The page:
Datashader provides a flexible series of processing stages that map from raw data into viewable images. As shown in the Introduction, using datashader can be as simple as calling datashade(), but understanding each of these stages will help you get the most out of the library.

The stages in a datashader pipeline are similar to those in a 3D graphics shading pipeline:

pipeline diagram

Here the computational steps are listed across the top of the diagram, while the data structures or objects are listed along the bottom. Breaking up the computations in this way is what makes Datashader able to handle arbitrarily large datasets, because only one stage (Aggregation) requires access to the entire dataset. The remaining stages use a fixed-sized data structure regardless of the input dataset, allowing you to use any visualization or embedding methods you prefer without running into performance limitations.

In this notebook, we’ll first put together a simple, artificial example to get some data, and then show how to configure and customize each of the data-processing stages involved:

  1. Projection

  2. Aggregation

  3. Transformation

  4. Colormapping

  5. Embedding


For an example, we’ll construct a dataset made of five overlapping 2D Gaussian distributions with different σs (spatial scales). By default we’ll have 10,000 datapoints from each category, but you should see sub-second response times even for 1 million datapoints per category if you increase num.

import pandas as pd
import numpy as np


dists = {cat: pd.DataFrame(dict([('x',np.random.normal(x,s,num)), 
         for x,  y,  s,  val, cat in 
         [(  2,  2, 0.03, 10, "d1"), 
          (  2, -2, 0.10, 20, "d2"), 
          ( -2, -2, 0.50, 30, "d3"), 
          ( -2,  2, 1.00, 40, "d4"), 
          (  0,  0, 3.00, 50, "d5")] }

df = pd.concat(dists,ignore_index=True)

Datashader can work many different data objects provided by different data libraries depending on the type of data involved, such as columnar data in Pandas or Dask dataframes, gridded multidimensional array data using xarray, columnar data on GPUs using cuDF, multidimensional arrays on GPUs using CuPy, and ragged arrays using SpatialPandas (see the Performance User Guide for a guide to selecting an appropriate library). Here, we’re using a Pandas dataframe, with 50,000 rows by default:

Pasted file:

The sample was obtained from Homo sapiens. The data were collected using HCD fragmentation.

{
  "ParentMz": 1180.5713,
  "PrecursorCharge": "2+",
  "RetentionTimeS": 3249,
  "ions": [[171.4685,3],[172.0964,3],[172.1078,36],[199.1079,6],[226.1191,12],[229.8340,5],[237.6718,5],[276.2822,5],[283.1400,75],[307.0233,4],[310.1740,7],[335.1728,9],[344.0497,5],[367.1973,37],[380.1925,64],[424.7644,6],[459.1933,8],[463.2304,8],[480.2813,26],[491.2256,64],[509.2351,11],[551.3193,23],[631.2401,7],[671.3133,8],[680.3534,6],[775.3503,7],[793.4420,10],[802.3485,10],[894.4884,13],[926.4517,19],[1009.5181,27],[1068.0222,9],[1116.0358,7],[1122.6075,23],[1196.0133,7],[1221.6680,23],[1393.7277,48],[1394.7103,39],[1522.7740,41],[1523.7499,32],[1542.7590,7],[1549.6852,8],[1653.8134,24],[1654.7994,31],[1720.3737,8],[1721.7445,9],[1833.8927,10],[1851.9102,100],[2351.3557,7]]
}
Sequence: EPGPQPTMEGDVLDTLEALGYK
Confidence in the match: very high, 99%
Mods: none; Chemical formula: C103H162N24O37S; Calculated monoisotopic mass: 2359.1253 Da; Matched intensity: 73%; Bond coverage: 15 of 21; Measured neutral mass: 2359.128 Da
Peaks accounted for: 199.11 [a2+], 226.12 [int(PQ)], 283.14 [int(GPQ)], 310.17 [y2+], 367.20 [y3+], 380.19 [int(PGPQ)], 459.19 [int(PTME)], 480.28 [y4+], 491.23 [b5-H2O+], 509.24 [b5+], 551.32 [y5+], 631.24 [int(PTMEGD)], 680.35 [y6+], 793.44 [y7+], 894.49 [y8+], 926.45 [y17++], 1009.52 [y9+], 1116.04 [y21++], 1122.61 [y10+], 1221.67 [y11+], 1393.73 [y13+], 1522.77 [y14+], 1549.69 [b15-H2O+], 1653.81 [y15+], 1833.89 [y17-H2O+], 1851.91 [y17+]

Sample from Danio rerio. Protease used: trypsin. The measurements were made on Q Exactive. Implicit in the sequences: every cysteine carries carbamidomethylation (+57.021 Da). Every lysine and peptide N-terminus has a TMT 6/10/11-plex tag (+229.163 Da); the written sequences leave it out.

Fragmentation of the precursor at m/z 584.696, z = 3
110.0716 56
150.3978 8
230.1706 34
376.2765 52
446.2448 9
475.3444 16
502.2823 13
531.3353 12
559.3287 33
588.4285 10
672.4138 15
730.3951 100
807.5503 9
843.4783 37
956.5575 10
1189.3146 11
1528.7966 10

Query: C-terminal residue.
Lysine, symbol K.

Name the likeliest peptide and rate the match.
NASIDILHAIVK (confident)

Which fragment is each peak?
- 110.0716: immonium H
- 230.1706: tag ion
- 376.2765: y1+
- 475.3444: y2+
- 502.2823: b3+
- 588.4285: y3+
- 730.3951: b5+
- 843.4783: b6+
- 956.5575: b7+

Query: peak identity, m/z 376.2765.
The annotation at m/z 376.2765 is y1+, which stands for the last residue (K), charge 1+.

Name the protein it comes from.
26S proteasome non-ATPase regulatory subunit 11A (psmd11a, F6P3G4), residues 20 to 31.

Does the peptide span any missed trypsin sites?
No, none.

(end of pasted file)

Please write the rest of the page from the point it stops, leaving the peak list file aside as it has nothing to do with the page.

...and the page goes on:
x y val cat
49995 -1.397579 0.610189 50 d5
49996 -2.649610 3.080821 50 d5
49997 1.933360 0.243676 50 d5
49998 4.306374 1.032139 50 d5
49999 -0.493567 -2.242669 50 d5

To illustrate this dataset, we’ll make a quick-and-dirty Datashader plot that dumps these x,y coordinates into an image:

import datashader as ds
import datashader.transfer_functions as tf

%time tf.shade(ds.Canvas().points(df,'x','y'))
CPU times: user 668 ms, sys: 32 ms, total: 700 ms
Wall time: 700 ms

Without any special tweaking, datashader is able to reveal the overall shape of this distribution faithfully: four summed 2D normal distributions of different variances, arranged at the corners of a square, overlapping another very high-variance 2D normal distribution centered in the square. This immediately obvious structure makes a great starting point for exploring the data, and you can then customize each of the various stages involved as described below.

Of course, this is just a static plot, and you can’t see what the axes are, so we can instead embed this data into an interactive plot if we prefer:

import holoviews as hv
from holoviews.operation.datashader import datashade


Here, if you are running a live Python process, you can enable the “wheel zoom” tool on the right, zoom in anywhere in the distribution, and datashader will render a new image that shows the full distribution at that new location. If you are viewing this on a static web site, zooming will simply make the existing set of pixels larger, because this dynamic updating requires Python.

Now that you can see the overall result, we’ll unpack each of the steps in the Datashader pipeline and show how this image is constructed from the data.